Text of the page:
• Because of the above aggravations with using chains, I found myself delaying the install during storms and driving to the ski house without them. With that I found myself in dangerous slippery situations because I didn’t have snow tires.

As others have noted, make sure you get four good winter tires. Carry chains for the infrequent extreme conditions if needed.

Thank you.

On an emergency bloodelivery, we similarly encountered very deep snow, then bare highway, then deep drifted snow, then dry highway, then deep snow for several miles before and to the hospital. (Got stuck in the hospital parking lot but I carried the boxes into the hospital.)

So that is why we seek very aggressive snow tires.
To save fuel and needless wear, we would remove the snow wheels when our M+S wheels can handle usual snow conditions.

This vehicle is a 4x4 correct?

Mount WINTER tires on SAME sized rims, including your spare!. Forget chains.

Yes 4x4 Expedition.

My idea was to remove the M+S spare from its 17 inch wheel (Why 17" when the others are 18"?) and buying three other 17" wheels and obtaining 4 very aggressive snow tires.
Then simply changing wheels back and forth as needed.
One of the snow tires would be the spare. Hope it would fit.

You haven’t mentioned if you are the original owner. Yeah I know it’s an '08, which technically is 2 years old now.

That said, it is possible the previous owner replaced the original four rims and tires for one size up and ignored the spare.

I believe the 18" rims are optional. I may be mistaken. I’m going to post this and go have a look at the recommended rims/tires for your vehicle.

OK, back again.

2008 Ford Expedition 4x4 EL XLT standard - 265/70SR 17

2008 Ford Expedition 4x4 EL XLT Available - 255/70SR 18

2008 Ford Expedition 4x4 EL Limited - standard- 255/70SR 18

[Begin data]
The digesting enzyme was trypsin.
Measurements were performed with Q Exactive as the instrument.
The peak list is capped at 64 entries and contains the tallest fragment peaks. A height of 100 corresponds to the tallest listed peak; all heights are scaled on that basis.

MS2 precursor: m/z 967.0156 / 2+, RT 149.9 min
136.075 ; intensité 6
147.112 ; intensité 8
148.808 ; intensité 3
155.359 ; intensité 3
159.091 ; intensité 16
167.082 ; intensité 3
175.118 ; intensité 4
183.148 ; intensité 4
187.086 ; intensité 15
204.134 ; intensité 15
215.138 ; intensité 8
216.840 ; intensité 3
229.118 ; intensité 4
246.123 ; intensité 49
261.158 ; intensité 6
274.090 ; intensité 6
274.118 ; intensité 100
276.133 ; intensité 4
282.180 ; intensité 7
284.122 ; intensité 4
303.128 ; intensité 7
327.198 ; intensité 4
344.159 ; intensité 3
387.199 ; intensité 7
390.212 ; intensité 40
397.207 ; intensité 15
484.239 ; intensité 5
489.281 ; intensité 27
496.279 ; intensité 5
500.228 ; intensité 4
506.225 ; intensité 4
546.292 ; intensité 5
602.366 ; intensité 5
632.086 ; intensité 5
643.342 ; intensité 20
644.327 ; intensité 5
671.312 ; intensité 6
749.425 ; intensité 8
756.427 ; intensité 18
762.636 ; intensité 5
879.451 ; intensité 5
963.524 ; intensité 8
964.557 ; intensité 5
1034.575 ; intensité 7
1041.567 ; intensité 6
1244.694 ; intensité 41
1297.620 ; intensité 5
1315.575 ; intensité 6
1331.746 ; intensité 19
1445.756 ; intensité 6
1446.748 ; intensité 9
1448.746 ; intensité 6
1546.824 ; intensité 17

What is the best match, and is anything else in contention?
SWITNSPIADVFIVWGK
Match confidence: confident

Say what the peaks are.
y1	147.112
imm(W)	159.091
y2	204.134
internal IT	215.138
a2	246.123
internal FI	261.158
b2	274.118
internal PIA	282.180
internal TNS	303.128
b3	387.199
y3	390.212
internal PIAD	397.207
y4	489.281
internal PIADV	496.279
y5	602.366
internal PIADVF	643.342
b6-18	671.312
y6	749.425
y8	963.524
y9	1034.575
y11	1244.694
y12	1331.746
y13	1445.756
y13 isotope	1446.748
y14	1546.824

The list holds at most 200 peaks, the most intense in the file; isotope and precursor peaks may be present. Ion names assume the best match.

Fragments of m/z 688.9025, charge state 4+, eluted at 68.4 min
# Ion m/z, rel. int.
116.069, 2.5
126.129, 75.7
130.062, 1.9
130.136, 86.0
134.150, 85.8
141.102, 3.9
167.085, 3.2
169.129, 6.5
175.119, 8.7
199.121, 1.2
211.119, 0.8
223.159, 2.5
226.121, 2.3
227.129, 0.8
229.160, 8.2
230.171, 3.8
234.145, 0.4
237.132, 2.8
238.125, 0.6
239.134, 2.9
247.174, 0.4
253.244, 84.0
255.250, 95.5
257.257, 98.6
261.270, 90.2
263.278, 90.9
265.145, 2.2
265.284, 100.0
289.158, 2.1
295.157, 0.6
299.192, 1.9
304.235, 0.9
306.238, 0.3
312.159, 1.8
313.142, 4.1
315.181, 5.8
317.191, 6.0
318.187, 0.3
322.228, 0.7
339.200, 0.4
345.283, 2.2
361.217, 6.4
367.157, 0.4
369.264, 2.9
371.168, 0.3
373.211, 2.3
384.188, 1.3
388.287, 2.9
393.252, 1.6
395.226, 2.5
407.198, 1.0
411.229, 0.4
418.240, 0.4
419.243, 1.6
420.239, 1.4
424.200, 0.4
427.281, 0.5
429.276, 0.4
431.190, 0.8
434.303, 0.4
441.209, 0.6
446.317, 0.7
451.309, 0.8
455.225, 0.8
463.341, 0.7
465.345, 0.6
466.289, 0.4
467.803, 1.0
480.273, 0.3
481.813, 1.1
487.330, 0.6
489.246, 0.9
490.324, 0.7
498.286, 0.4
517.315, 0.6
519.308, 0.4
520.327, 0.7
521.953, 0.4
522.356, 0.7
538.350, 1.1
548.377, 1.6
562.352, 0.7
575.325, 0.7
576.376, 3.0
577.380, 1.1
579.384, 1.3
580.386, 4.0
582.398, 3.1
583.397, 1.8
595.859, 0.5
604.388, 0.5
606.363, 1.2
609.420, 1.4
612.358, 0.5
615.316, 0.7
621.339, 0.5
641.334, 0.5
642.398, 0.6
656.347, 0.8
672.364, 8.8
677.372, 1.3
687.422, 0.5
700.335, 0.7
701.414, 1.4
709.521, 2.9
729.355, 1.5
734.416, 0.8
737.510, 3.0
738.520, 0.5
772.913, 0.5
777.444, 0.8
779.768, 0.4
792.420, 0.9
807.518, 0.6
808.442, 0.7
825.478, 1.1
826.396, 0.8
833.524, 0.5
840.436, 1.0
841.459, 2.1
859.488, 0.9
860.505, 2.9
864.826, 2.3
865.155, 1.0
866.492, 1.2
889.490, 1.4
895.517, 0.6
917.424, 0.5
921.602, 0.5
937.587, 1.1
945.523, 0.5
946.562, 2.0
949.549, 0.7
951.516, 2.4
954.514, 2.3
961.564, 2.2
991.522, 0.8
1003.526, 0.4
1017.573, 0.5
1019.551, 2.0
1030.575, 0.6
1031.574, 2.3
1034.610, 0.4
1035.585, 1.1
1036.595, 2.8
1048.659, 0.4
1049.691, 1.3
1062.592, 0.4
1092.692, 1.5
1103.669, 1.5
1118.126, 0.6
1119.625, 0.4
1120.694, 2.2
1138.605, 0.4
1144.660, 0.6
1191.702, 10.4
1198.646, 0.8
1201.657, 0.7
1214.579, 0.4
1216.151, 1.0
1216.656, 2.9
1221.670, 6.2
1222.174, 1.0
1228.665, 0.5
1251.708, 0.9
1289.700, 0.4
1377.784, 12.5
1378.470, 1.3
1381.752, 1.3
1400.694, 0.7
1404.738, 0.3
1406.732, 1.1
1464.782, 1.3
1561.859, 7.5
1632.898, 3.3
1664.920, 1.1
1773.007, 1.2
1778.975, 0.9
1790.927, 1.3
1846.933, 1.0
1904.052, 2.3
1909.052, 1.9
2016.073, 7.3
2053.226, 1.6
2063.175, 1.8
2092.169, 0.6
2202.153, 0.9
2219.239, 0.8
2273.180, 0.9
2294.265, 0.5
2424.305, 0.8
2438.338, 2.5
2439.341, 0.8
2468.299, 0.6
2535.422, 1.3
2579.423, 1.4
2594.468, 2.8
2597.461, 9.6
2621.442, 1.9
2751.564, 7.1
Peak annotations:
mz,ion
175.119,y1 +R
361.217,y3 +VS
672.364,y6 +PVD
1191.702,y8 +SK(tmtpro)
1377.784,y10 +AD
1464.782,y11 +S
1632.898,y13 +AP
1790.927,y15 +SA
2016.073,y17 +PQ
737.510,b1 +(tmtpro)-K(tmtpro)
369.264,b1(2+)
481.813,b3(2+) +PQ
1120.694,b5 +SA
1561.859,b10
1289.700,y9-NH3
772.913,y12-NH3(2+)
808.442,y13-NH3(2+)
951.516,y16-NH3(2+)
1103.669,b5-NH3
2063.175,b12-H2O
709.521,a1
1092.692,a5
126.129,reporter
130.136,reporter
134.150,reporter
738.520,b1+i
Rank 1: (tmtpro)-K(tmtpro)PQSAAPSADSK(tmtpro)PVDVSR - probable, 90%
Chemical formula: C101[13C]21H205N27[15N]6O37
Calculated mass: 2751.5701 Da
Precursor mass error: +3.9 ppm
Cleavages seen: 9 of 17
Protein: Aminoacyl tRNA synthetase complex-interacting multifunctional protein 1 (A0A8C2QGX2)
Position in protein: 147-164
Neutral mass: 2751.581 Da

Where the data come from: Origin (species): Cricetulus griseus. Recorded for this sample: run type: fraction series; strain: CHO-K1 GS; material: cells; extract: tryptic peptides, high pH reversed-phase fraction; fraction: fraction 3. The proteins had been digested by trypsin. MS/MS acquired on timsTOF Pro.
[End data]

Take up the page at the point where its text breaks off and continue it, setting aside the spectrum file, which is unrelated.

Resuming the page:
2008 Ford Expedition 4x4 EL Limited - available- 275/55HR 20

I see you posted while I was away.

The standard on just about all vehicles is to have a STEEL wheel as a spare.

Yours being a size smaller than what is recommended suggests to me someone has made a switch in the hopes no-one would notice (until too late).

Go back to see the person you bought it from and politely ask for one of the correct size. You MAY be surprised.

I wouldn’t phone first though, just walk in and have the element of surprise on your side.

WAIT a sec. You’re saying the vehicle’s manufacturer states the spare is a 17"??? Must be one of Ford’s ‘better ideas’.

It still doesn’t sound right to me.

No need to change the value for snow tyres as long as they are the same size as the standard tyres. Under inflating to gain traction when out with the radial steel belts.

Used purchased from Enterprise Leasing
My first suspicion, but
"B" post lable reads: 255 70R 18 front and rear, 265 70R 17 spare!

Which means one cannot include the spare in rotation.
But spare is likely on a cheaper wheel so no one would want it visible.

Thanks

The MOST important feature of a tire for driving in snow is how aggressive the tread is. This feature is by far the one you really want to consider when driving in snow.

How much snow do you get a year…or per storm???

We don’t get much snow and what we do get usually clears from roads in a day or two.
Last winter was unusually mild - never needed 4WD even once.

But then we have blizzards, like '07, and no one can move.
There was even a driving ban!
A volunteer organization, we.re making deliveries from 5 a.m. to 9 p.m. and another at 2 a.m.

Joseph–I was not suggesting that this person underinflate his tires for increased traction.

My comment was made because this is the same person who–in another thread–directed someone to put 44 psi in his tires, even though the car’s mfr called for about 10 lbs less pressure. I was attempting to reinforce the idea that his notion of correct tire inflation (overinflation) is not correct with either his regular tires or his winter tires. However, I’m just not sure that he is “getting it”.